The second reason is that even if the contact of leads 13 with bonding pads surface 12 could be obtained as shown in FIG. 3B, the method of directly connecting the inner lead 13 to the bonding pad 12 is liable to cause cracking or damage in the pad structure 12 during bonding process. The inner lead 13 is usually comprised of a copper core surrounded by a gold or tin covering. Copper is hard and less capable of deformation compared to gold, which is a regular material of the bump. Therefore, when a bonding force is applied, it causes excessive stress concentration in the neighborhood of the contact area between the inner lead 13 edge and the bonding pad surface as shown in FIG. 3C. When ultrasonic vibration 18 is applied to a bonding tool 21 in this state, damage in the pad structure is liable to be produced in the neighborhood of the inner lead 13 edge where excessive stress concentration is produced.

Therefore, the bonding is normally effected via a bump 20 as shown in FIG. 1, which is soft like a gold bump to thereby avoid stress concentration, thus obtaining the bonding with sufficient strength without generation of any damage in the electrode or pad structure 12. This is so because the soft bump 20 is deformed before the applied pressure reaches a great value able to generate cracking in the pad structure 12.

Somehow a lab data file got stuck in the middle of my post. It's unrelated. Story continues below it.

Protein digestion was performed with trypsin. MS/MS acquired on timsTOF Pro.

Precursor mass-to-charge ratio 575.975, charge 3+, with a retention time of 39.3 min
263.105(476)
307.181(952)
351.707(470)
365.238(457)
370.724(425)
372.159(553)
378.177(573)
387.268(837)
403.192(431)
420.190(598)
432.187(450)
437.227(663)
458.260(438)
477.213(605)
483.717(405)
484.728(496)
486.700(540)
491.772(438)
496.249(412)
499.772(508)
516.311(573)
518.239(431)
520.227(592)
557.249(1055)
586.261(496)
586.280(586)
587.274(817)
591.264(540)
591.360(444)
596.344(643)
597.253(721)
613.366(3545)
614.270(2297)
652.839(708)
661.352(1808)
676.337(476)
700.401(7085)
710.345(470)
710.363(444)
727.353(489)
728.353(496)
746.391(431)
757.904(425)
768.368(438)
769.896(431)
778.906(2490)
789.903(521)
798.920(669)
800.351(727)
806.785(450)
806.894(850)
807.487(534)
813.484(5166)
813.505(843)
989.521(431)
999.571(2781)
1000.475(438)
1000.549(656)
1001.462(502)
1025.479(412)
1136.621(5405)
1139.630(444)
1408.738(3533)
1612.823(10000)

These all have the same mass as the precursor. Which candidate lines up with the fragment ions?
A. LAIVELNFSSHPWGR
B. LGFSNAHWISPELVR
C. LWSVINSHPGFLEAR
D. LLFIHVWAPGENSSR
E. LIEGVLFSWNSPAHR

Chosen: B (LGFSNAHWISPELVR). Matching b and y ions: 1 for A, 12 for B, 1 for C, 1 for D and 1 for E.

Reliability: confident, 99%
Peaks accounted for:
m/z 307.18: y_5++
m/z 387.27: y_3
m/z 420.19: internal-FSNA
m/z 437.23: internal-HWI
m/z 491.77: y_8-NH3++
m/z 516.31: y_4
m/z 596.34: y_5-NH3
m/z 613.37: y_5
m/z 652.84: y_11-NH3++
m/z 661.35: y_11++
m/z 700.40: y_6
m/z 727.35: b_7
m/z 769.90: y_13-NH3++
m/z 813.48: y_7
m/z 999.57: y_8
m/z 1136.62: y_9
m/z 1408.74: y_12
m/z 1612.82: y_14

The bumps may be formed on the bonding pads for a semiconductor element by various ways. For instance, a projection or bump is formed directly on the bonding pad by using electroplating technique, as disclosed in "ISHM'87 Proceedings", 1987, pp449-456 or "ISHM'88 Proceedings", 1988, pp117-124, or by a pedestal process using photoengraving techniques, in which the inner lead is half etched while masking a bump area, thus forming a raised portion or bump with a height of 30 to 40μ, as disclosed in "1991 JAPAN IBMT SYMPOSIUM", WB2-02, 1991, pp81-84, or by a transfer bump process, in which a bump is formed on a glass substrate and then transferred onto a bonding pad, as disclosed in "IMC 1988 Proceedings", 1988, pp440-443.

In a further conventional process as shown in FIG. 4, an inner lead 13 is directly connected to a bonding pad for a semiconductor element 12 without formation of any bumps but by a thermosonic process like wire bonding process, as disclosed in U.S. Pat. No. 4,842,662. The process of directly bonding the inner lead to the bonding pad for the semiconductor element without formation of any bumps will hereinafter be referred to as direct bonding process. In the prior art direct bonding process disclosed in U.S. Pat. No. 4,842,662, the bonding is effected by using a bonding tool having a greater end face than the width of the inner lead and applying ultrasonic vibration thereto in the longitudinal direction. Further, the passivation film aperture over the bonding pad for the semiconductor element 12 is greater than the width of the inner lead 13.